Yep, the best bike I've ever ridden. Don't read too much in to that mind you because I've ridden a grand total of 7 different model bikes for any length of time, two 125s, two 500s, two 600s and one 1000; the CB1000R. I've only been riding for two and a half years and my main ride has been a 2006 Honda CB600F Hornet since August 06. But while the Hornet felt really fast at first I soon tired of having to constantly change gear to get any performance from it. I wanted more torque, but I didn't want to loose the speed or even the fun that the Hornet gave me. Sure it's a naked, but real world figures of over 130mph are plenty fast enough for the road. I've considered different bikes in the past year or so, including the Kawasaki Z1000 and Triumph Speed Triple, neither of which quite did it for me. But, I was off work last November after an elbow-op when I saw the CB1000R launch online. I'd considered the CB900F Hornet previously but a) it looks more dated than the 2006 600 Hornet I already owned, and b) it wasn't an exciting, light handling bike. When I saw the CB1000R though I was hooked. I had to have this bike! Within a month I'd been approached by an ex-member of a Hornet site that I was active on and asked if I wanted to help run a CB1000R site as I was obviously very keen. I dived right in and we soon had loads of interest in the bike. People were very excited and desperate for news. When Honda finally announced a July 4th launch date we all got on to the local dealers to see when we could get ours by. Most of us got the bike on the 4th (me included) and I got the black non-ABS model. Two weeks later and the 600-mile service had been done and it was time to really see what the bike could do. I'd already established that the suspension was too soft in the dry for my 13st bulk but I actually found it to be ideal when it was wet. The standard fitment BT015 tyres are responsive and grippy enough to let you know exactly what the bike is doing. It feels really small and light when on the move and the acceleration from the retuned 2007 Fireblade engine is astonishing considering this is a naked bike. The power delivery is very smooth too and there are no fuelling glitches at all. Everything is so predictable. Some people call it boring, but I prefer to think that it just means that I can twist the throttle and know what it's going to do. Amazingly the headlight is angled in such a fashion that windblast is actually acceptable well over 100mph (a speed which is achieved worryingly easily, without you even noticing), though you'll be pushing it trying to hang on beyond 130mph for long. Getting up to 150mph and you start to need to get down on the tank and gripping for dear life on the tank. At high speed the wind gets in between your legs and the bike and tries to spread your legs wide open. When I say at high speed though, I don't mean 60, 70mph, I mean well over 100mph. All tested off of Her Majesties Highway of course I bought the non-ABS for a couple of reasons: It's 5kg lighter than the ABS model, the ABS includes CBS which I don't feel confident with, the ABS looks a bit messy to me, and I prefer the 4-pot Tokico radial callipers to the ABS model's Nissin three-pot sliding callipers. While the brakes are not what I'd call mind blowing, they are amazingly good compared to what I'm used to from the Hornet. I feel exactly what's happening and feel like I can deal with whatever braking situation I'm put in. Looks wise, the bike turns heads everywhere. I've ridden in the past with a friend with a yellow/black Hornet and everyone comments on it and I wanted attention for a change. Now I get it. Even people who don't like bikes comment on how great it looks. Some are undecided on the LED position lamp but everyone admits that it does make the bike very distinctive from a distance, and you know it's there. The illuminated blue dash is also very striking and people comment positively on it too, though it doesn't glow in sunlight. The warning lights etc on the dash however do not show up well when there is direct sun shining on them. Non-biking friends say the bike would appeal to riders up to around 30 (I'm 29) but members of our CB1000R site are oddly mostly in their 30s. We also have a number in their 40s and 50s. Is this an old-man's bike or is it just the perfect way to convince the general public that you're in your 20s? Fuel range seems to vary between 130 miles (before the dash starts flashing to let you know you only have 4 of 17l left) and 90 miles, but taking it steady you can do 40miles on 'reserve' (just). If you run on the redline (a very rewarding place to be I must admit) then you will really see low mpg values, but when you're taking it steady you get plenty. About 10 miles to a litre. The official Honda accessories are plentiful, and the seat cowl is a very common touch. It looks great, especially if you remove the pillion pegs. Unlike on the outgoing CB900F Hornet, the CB1000R has a sports-style two piece seat, so you just remove the pillion seat and replace with the cowl. The next most common mod would be to replace that long, gangly numberplate hanger with something tidier, though Honda don't offer anything for this. Personally I'm in no rush as I don't dislike it, but many people buy a tail tidy before they even get the bike. Other Honda accessories include some nice engine details but also some odd 'titanium-look' panels which just don't match the rest of the bike and look a bit tacky in my opinion. We're still waiting for a rear hugger too, but thankfully the shock is actually quite well covered so doesn't suffer too badly. I commute every day in all weather on mine and it's the perfect bike for me. Most people test ride one and either don't like it or they buy it there and then, so while I'd encourage anyone who thinks it might be what they're after to try it, don't do it unless you can afford a deposit there and then!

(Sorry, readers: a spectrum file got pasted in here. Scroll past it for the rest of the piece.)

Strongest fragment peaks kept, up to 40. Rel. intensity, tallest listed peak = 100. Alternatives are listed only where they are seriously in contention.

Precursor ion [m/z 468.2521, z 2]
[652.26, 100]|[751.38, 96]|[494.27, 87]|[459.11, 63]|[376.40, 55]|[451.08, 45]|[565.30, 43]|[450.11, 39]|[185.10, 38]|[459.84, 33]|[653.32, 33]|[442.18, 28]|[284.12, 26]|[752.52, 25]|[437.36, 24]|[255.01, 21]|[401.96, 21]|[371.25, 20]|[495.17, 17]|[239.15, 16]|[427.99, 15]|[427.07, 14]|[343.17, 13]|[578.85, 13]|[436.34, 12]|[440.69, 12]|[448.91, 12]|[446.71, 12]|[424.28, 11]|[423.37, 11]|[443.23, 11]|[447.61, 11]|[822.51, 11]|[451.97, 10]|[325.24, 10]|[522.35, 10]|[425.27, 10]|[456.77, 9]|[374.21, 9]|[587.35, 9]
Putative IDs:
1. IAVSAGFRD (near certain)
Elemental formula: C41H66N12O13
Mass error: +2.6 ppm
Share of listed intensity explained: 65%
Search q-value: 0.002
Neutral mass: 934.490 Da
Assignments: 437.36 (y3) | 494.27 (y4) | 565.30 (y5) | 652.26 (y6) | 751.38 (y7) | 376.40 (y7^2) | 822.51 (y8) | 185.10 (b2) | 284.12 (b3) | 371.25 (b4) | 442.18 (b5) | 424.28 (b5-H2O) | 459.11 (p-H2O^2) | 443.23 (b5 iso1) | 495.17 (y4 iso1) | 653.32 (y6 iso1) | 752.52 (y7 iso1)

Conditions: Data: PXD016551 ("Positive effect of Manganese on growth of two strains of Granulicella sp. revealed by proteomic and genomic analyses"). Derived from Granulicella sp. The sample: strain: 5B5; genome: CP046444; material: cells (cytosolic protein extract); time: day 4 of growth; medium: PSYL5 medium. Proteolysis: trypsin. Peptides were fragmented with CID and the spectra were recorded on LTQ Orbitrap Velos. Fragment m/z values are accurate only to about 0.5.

Check out the Honda CB1000R owner's forum for more info at www.hondacb1000r.com